Slovak poetess and translator Mila Haugová is celebrating her 75th birthday

Bratislava, June 14 (TASR) – Slovak poetess and translator Mila Haugová, the author of numerous poetry collections, will celebrate her 75th birthday on Wednesday, June 14.

Mila Haugová © TASR
Mila Haugová © TASR

Haugová belongs among the biggest talents of female poetry. Her verses are meditations on pain, suffering and constant search for love. She takes her inspiration from the lives of women, the relationship between a woman and a man, or the one between a mother and a daughter. She is not only the most translated Slovak poet, but also the most prolific contemporary poet. Since 1980, she has published over 20 books of poetry, including Rusty Clay (Hrdzavá hlina), Transforming Surface (Premenlivy povrch), Possible Tenderness (Možná neha), Primal Love (Praláska), Lady with a Unicorn (Dáma s jednorožcom), A Winged Woman (Krídlatá žena), The Atlas of Sand (Atlas piesku), White Manuscripts (Biele rukopisy) or Doe Looking at the Polaris (Srna pozerajúca na Polárku).

In 2008, Haugová was awarded the Club of Independent Writers Award for her poetry collection Disappearing Angels (Miznutie anjelov). In 2005, 2007 and 2009, she was given the Literary Fund Award for original work. She has been awarded the Dominik Tatarka Prize 2013 for two books: the poetry collection Tvrdé drevo detstva (The Hard Wood of Childhood) and the book of interviews titled Cetonia Aurata.

Mila Haugová was born on June 14, 1942 in Budapest, Hungary. When she was a child, her family often moved to different places in Slovakia (Vráble, Nitra, Breziny, Zlaté Moravce, Levice). Between 1951 and 1953, her father was imprisoned for political reasons. She graduated from the University of Agriculture (today's Slovak University of Agriculture) in Nitra. She worked as an agronomist and a high school teacher. After the occupation of Czechoslovak Socialist Republic by the Warsaw Treaty armies in August 1968, she emigrated to Canada. However, after a year she came back. She worked for the literary magazine Romboid (1986-1996). In 1996 she went on a study trip to the USA.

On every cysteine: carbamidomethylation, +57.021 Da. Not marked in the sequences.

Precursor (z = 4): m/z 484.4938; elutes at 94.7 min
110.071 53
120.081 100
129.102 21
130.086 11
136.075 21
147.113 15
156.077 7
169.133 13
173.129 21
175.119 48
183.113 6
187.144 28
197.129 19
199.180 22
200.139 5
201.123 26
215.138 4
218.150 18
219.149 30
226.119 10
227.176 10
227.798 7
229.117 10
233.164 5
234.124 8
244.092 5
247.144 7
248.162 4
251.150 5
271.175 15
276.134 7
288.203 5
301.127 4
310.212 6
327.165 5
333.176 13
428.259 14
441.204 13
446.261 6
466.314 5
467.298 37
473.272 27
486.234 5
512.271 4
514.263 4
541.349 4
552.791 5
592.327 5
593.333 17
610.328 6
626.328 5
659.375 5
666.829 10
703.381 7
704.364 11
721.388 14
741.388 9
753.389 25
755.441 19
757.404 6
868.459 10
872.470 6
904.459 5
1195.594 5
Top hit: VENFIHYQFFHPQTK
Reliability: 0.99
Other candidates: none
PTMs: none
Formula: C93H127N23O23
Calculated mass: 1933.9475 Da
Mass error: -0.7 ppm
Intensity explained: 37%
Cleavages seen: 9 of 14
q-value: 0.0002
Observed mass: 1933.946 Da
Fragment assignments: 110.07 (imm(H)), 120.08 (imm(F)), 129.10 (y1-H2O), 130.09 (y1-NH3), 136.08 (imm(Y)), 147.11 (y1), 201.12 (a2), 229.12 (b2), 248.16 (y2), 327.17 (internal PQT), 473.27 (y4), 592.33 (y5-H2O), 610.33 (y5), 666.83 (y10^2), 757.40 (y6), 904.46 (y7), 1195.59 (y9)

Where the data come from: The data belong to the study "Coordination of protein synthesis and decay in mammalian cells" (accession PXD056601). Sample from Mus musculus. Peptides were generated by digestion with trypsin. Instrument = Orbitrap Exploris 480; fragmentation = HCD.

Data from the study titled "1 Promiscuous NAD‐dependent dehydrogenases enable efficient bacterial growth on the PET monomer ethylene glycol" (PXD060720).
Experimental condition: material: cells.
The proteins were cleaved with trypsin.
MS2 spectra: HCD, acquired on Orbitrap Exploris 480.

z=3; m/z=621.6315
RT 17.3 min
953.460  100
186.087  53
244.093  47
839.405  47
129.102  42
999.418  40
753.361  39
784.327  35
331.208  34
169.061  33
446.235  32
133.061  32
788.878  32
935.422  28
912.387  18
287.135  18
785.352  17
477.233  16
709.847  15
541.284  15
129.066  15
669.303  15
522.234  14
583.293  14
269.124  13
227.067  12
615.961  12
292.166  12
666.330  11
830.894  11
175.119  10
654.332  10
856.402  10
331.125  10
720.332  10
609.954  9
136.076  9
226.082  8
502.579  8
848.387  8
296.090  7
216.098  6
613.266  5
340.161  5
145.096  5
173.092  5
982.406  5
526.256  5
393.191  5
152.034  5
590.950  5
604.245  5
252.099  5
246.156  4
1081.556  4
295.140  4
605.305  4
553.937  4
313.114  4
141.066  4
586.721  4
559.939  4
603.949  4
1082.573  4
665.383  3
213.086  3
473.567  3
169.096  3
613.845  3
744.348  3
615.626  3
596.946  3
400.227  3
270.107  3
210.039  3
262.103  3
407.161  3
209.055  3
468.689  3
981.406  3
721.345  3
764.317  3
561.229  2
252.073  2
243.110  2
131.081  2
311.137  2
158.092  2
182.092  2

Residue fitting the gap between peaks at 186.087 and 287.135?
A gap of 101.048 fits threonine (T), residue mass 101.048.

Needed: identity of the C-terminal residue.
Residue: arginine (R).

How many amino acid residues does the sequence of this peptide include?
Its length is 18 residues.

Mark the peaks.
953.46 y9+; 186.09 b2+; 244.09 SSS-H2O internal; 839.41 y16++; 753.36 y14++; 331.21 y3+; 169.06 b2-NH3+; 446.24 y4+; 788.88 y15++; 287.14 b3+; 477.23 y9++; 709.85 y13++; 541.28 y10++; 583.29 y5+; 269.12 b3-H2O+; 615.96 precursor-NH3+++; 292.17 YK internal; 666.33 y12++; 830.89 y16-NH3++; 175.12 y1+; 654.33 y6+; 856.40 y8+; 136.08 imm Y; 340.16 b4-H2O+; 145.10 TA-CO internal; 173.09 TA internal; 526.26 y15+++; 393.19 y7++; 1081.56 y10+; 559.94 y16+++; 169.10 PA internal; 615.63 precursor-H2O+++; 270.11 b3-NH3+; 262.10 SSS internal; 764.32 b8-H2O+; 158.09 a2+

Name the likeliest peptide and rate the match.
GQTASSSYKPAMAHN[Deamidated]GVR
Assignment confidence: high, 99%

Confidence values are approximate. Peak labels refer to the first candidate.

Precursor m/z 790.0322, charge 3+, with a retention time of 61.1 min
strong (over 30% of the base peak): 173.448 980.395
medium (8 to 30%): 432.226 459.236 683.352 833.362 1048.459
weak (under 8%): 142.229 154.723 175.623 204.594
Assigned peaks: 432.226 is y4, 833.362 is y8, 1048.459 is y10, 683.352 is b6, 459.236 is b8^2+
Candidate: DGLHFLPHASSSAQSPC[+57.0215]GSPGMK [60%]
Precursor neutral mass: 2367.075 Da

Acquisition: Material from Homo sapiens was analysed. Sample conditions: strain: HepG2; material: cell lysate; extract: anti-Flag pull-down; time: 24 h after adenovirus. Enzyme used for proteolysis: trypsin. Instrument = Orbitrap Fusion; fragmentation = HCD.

The poetry of Mila Haugová overstepped the boundaries of Slovakia. Her poems have been translated into several world languages. Sabine Bollacková saw to an extensive translation of Haugová's verses into French. The book was published in 2001 in the Parisian publishing house Caracteres under the title Gradiva.

Haugová herself translates poetry of her colleagues from abroad. One of her most recent projects is a translation of the poetry of James Wright, an American poet, which was published in 2016 under the name Červenokrídly drozd.

In 2013, an anthology titled Proglas, preklady a básnické interpretácie (Proglas, Translations and Interpretations of Poetry) was published. Haugová approached her contribution to the anthology almost as a palimpsest of poetry. In August 2015, a concert presenting the work of an avant-garde Slovak composer Roman Berger took place in the St. Elizabeth Cathedral in Kosice. The program included a presentation of Haugová's work and she also personally introduced new texts dedicated to the occasion of the composer's birthday.

A literary and scientific monography titled Mila Haugová, written by Stanislava Chrobáková Repar, won the Slovak Writing Community Award for best book in 2002.

Haugová's poetry was used by the director Katarína Kerekesová as an inspiration for her animated film Stones (Kamene, 2012) and her verses have been set to music by the songwriter Zuzana Homolová.